A recent survey from Nationwide finds more than two-thirds of respondents — 68% — expect a recession within the next six months. Meanwhile, 62% of respondents believe the recession will be as severe or worse than the Great Recession of 2007 to 2009.
The findings show many Americans are still feeling the financial pinch as they dine out less, delay major purchases such as homes and rely more on credit cards, according to the survey of 2,000 individuals conducted between March 30 and April 13.
Kamila Elliott, a certified financial planner and co-founder and CEO of Collective Wealth Partners, a boutique advisory firm in Atlanta, said she has clients who are asking her about the prospect of a heavy recession.
Elliott, who is a member of the CNBC Advisor Council, said she reminds them there continues to be very positive economic news alongside the more negative headlines about banks or tech layoffs.
“One of the things I share with others is control what you can control,” Elliott said.
While what happens with the economy or your employer may be out of your control, there are steps you can take to help boost your personal financial security.
To put yourself on better financial footing, Elliott recommends starting by looking at your recent transactions and identifying where you can eliminate unnecessary spending.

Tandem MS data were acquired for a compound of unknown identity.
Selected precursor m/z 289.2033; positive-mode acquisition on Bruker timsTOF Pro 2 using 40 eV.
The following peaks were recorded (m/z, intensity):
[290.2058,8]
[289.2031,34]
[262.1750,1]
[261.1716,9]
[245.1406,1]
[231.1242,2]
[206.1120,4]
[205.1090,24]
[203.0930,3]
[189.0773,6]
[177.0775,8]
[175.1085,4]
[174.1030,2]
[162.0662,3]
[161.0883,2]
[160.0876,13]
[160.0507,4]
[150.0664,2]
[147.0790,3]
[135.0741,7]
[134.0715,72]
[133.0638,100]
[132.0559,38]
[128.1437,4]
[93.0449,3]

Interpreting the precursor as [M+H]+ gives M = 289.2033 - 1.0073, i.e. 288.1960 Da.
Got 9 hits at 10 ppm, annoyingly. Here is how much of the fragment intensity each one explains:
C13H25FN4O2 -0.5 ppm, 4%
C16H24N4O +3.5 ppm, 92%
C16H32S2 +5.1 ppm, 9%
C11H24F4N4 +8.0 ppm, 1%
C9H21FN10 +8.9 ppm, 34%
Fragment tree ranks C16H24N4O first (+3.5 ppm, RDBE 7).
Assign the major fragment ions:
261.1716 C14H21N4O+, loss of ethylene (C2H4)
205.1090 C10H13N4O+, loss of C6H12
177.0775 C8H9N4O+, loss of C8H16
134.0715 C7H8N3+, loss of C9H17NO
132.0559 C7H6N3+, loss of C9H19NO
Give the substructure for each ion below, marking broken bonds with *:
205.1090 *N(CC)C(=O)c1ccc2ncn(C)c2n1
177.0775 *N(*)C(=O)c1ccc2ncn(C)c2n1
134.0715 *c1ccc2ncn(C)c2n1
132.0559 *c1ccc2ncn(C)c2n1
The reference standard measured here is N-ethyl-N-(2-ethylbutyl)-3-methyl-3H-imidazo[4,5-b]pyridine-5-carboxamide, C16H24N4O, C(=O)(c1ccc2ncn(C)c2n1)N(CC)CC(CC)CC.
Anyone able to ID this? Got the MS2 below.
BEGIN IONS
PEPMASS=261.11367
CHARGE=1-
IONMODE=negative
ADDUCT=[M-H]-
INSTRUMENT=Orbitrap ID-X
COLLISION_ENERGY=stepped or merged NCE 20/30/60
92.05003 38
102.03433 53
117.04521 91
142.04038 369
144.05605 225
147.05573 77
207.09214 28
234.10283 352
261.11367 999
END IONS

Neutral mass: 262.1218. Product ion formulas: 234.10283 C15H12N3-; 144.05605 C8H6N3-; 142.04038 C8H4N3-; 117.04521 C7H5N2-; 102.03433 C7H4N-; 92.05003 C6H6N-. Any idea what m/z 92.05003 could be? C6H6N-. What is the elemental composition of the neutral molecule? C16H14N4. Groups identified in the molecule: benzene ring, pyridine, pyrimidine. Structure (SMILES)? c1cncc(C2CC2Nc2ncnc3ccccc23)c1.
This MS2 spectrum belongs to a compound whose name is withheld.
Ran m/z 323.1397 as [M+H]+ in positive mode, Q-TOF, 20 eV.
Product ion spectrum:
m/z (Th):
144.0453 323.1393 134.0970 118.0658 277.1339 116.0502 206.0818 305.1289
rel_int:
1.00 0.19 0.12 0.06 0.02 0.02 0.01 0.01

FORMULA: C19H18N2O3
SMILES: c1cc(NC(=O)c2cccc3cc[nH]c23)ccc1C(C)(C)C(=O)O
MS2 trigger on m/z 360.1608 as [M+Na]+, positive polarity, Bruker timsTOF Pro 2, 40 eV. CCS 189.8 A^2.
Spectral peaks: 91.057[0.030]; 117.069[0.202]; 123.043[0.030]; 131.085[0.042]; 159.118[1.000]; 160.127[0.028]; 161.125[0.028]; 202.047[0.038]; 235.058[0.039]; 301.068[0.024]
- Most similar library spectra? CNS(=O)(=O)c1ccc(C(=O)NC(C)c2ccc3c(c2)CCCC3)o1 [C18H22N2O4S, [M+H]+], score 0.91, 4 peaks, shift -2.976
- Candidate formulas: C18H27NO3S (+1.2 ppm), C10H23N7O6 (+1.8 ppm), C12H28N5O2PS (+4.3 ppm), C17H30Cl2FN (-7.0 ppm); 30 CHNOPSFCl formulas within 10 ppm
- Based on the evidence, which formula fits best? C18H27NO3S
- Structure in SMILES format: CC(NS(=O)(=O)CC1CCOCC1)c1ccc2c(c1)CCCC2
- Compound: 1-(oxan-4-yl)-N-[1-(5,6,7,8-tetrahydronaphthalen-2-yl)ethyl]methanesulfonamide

With that extra money, try to reduce any debt balances you have, which will put you in a more positive position if there is a recession, she said.
By increasing your emergency savings, you can also increase your liquidity, Elliott advised.
This is helpful if you are laid off or encounter another financial emergency. Experts generally recommend having at least three to six months’ worth of expenses set aside to weather such an event.
On a positive note, Elliott said the strong job market has meant clients who have been laid off were unemployed for less than three months.
“Some of them came out pretty well,” she said.
If you’re five years away or even closer to retirement, now is the time to sit down with a trustworthy financial planner to make sure you’re on track, Elliott said.
For those who are farther away from retirement — with that goal 10 to 30 years from now — this may be a time to take more risks since you have time to ride out the market volatility, Elliott said.
The average market return tends to bounce back, which can result in meaningful progress over time.
Elliott said it reminds her of a famous quote from legendary investor Warren Buffett: “Be fearful when others are greedy and greedy when others are fearful.”
“We take that philosophy looking at our investments whenever there’s fear, and there’s risk, there’s also oftentimes opportunity,” Elliott said.
“For many, we’re using it as a buying opportunity to buy certain securities that are priced fairly low right now,” she added.